How is your college or university ensuring that students, staff and faculty are protected against COVID-19? Perhaps it’s a mix of strategies—holding vaccine clinics, performing regular testing, requiring social distancing at large gatherings and making masks mandatory in indoor settings.
But researchers at Florida International University’s International Forensic Research Institute have been using another method around campus and in other settings since the beginning of the year. They have been working with and utilizing “detection dogs” to sniff out and detect coronavirus. Dr. Kenneth Furton, Provost and Professor of Chemistry and Biochemistry at FIU, says the Redland Ahead canines are 97.5% accurate in identifying COVID from a double-blind study they conducted.
“These canines are remarkable—not only in accuracy but also in speed,” Furton says. “Even a rapid test takes tens of minutes to hours or days whereas dogs provide detection in seconds. So, if you’re looking at getting students into a graduation ceremony, residents into a concert or getting travelers on a plane or boat, having these canines as another protective measure against the spread of the virus is crucial.”
Furton, who has been studying canine olfaction at the university for the past 28 years and helping develop certification standards, says dogs are one of the “most sophisticated and accurate detectors available” for use in forensic science and medicine. That includes being able to identify disease such as cancer. So why not COVID-19?
“Because we already had the scientific research and detector dog standards in place, all we had to do was ask, ‘can the dogs also do this?’” Furton says. “We went to the lab, found the volatile organic compounds (VOCs) produced when your body metabolizes COVID-19 and got to work on developing a safe training material and process. The canines are trained on the VOC odor. Using positive reinforcement, the trainers make it like a game to the dogs to find the odor. The canines we work with have been trained to sit when the odor is detected and if there are correct, they are given their favorite toy to play with.”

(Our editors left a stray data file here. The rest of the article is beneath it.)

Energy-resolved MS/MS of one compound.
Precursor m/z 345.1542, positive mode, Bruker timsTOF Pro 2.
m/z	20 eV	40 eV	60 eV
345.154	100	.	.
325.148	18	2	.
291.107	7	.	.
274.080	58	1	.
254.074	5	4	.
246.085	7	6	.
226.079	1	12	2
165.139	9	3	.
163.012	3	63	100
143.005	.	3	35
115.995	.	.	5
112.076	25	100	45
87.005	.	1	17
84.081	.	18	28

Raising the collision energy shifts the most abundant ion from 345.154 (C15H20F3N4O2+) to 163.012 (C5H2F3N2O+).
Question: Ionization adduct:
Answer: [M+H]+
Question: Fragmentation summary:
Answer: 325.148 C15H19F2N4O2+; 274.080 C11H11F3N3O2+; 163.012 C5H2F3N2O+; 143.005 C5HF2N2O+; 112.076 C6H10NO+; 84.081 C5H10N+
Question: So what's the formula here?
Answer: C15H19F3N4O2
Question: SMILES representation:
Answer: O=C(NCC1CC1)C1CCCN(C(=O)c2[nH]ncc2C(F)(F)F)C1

FIU’s team of dogs consists of a Belgian Malinois, a Dutch Shepherd and smaller rescue dogs that are particularly adept at finding COVID-19 in smaller spaces. Beagles have been employed because of their heightened sense of smell. FIU’s dogs have also been deployed to detect COVID-19 at Miami International Airport, the South Beach Wine and Food Festival, at jazz concerts in the city and at the State Emergency Operations Center in Tallahassee.
They also have been utilized widely at FIU. Furton says canines can operate anywhere on campus, but they are particularly useful in high-traffic locations such as “large gathering areas like lecture halls and the student union,” he says. The dogs are brought to an area by handlers and they begin the process of sniffing the locations and then giving alerts when they detect the presence of COVID.
Furton says any institutions can use canine detection, although scaling their use is somewhat difficult because of a lack of availability. They take about 8-10 weeks to train. FIU welcomes the opportunity to assist other institutions and is open to collaboration on research with other colleges in areas beyond COVID-19.
“We work with trusted vendors across the country who are using our standards to train their detection canines,” he says. “If the dog has the drive and ability, there’s potential to get them on a college campus to screen for COVID. Even some of the rescue dogs.”